The top story in centrist paper le Monde is "The scenario to strengthen the control of the unemployed"
The paper says a confidential note sent to the government suggests an increase in the monitoring of registered unemployed and a toughening of sanctions against them.
"According to this document," le Monde reports "the unemployed who are not very active in their research, refusing two reasonable offers or declining training will be penalised, losing 50 per cent of their benefits for two months."
All this is in line with election promises made by the French President Emmanuel Macron.
Evidently, le Monde lifted this scoop from the investigative weekly - le Canard Enchainé.
No matter - there's more detail inside the paper.
An unemployed person's allowances will be reduced if he or she does not actively search for work, refuses training, or declines two reasonable job offers. Repeat offenders will have their benefits suspended altogether.
Another provision being considered is asking job seekers to "fill in a monthly activity report" which would list all the steps taken to get a job. Similar practises are in place in some European countries - including Sweden and Denmark.
Which all sounds sensible enough given that unemployment in France has been around 10 per cent for an awfully long time.
But, guess what? Le Monde reports that initial reactions to the leaked plans are "not very favourable."
"It's a technocratic idea," said one Union official. "I'm not sure that it will produce much effect."
The executive seeks to "save money while making the unemployed feel guilty", said another.
One suspects that taxpayers and those in work will applaud the moves.
The communist daily l'Humanité gives over its front page to the news and, no surprise, doesn't like it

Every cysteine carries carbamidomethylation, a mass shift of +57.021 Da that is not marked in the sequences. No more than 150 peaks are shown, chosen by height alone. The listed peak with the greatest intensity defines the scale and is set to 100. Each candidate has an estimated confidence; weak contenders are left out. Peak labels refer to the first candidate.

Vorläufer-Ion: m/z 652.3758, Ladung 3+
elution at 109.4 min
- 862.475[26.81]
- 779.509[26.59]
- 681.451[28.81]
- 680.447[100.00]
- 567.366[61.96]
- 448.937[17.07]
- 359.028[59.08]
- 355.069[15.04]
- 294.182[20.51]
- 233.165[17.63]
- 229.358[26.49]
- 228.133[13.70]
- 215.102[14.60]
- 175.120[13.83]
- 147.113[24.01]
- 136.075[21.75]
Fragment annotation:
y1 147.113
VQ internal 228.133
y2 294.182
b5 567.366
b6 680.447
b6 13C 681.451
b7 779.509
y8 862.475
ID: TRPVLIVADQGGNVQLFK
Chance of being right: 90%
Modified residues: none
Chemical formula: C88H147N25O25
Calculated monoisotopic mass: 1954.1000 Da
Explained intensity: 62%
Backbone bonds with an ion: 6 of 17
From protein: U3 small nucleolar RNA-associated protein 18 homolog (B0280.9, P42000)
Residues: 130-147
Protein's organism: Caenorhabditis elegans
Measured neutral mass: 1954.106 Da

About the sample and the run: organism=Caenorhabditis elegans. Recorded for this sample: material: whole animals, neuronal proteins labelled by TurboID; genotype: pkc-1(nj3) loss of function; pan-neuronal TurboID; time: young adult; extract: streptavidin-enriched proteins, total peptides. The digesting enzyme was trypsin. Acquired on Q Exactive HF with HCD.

"The stigmatisation of "loafers" by Emmanuel Macron wasn't a slip of the tongue," the paper says.
It quotes a leftist trades union leader as saying "The goal is to make France like Germany, where one is obliged to take no matter what little job., with no matter what degrading work or wage."
The paper's editorial says the move aims to massage the unemployment statistics.
The Catholic daily la Croix declares that there's no such things as a happy unemployed person.
Conservative le Figaro reflects on the nation's 35-hour week - a measure adopted first in France, in the year 2000.
The thought - in part at least - was that it would create employment. There are few indications that it has.
The paper informs readers that government functionaries everywhere in France are actually working fewer than 35 hours.
""The reduction in annual working time is mainly in the form of leave granted in a discretionary manner by the president of the local executive," according to an official investigation.
Absenteeism is another plague, says the report - which calculates that - if the abuses were ended - the workforce could be cut by 3 per cent - that's around 57,000.
In a related story, le Figaro says in two regions - including the Ile de France - almost 10,000 employees will see their working time increase.
That's to say they'll have to work the statutory 35-hour-week which, over time has been further reduced; according to one recent study, 1,800 employees on Île-de-France, excluding high school staff, did not work 35 hours a week, but 34.10 hours. Which, if you think about it, is fairly ridiculous.
Left leaning Libération gives it front page to an archive picture of Mao Zedong with the headline "Big Brother; the Eye of Peking."
Needless to say, Big Brother is watching.
Libé says that the Eye - or perhaps it should be Eyes - of Peking comprise 200 million cameras, 40 million voice samples and 1 billion faces recorded in police databases.
"The Chinese regime is pushing the surveillance of its citizens to levels never before achieved," laments Libé.
The paper quotes a Sinologist who says "The country has tilted into George Orwell's world of 1984 Orwell". And this is no longer science fiction.
In a related story, Libé says China has developed a lucrative business selling surveillance equipment, with one manufacturer claiming to have sold to 180 countries.
Wow! I'd be interested to know how many cameras have sold to France.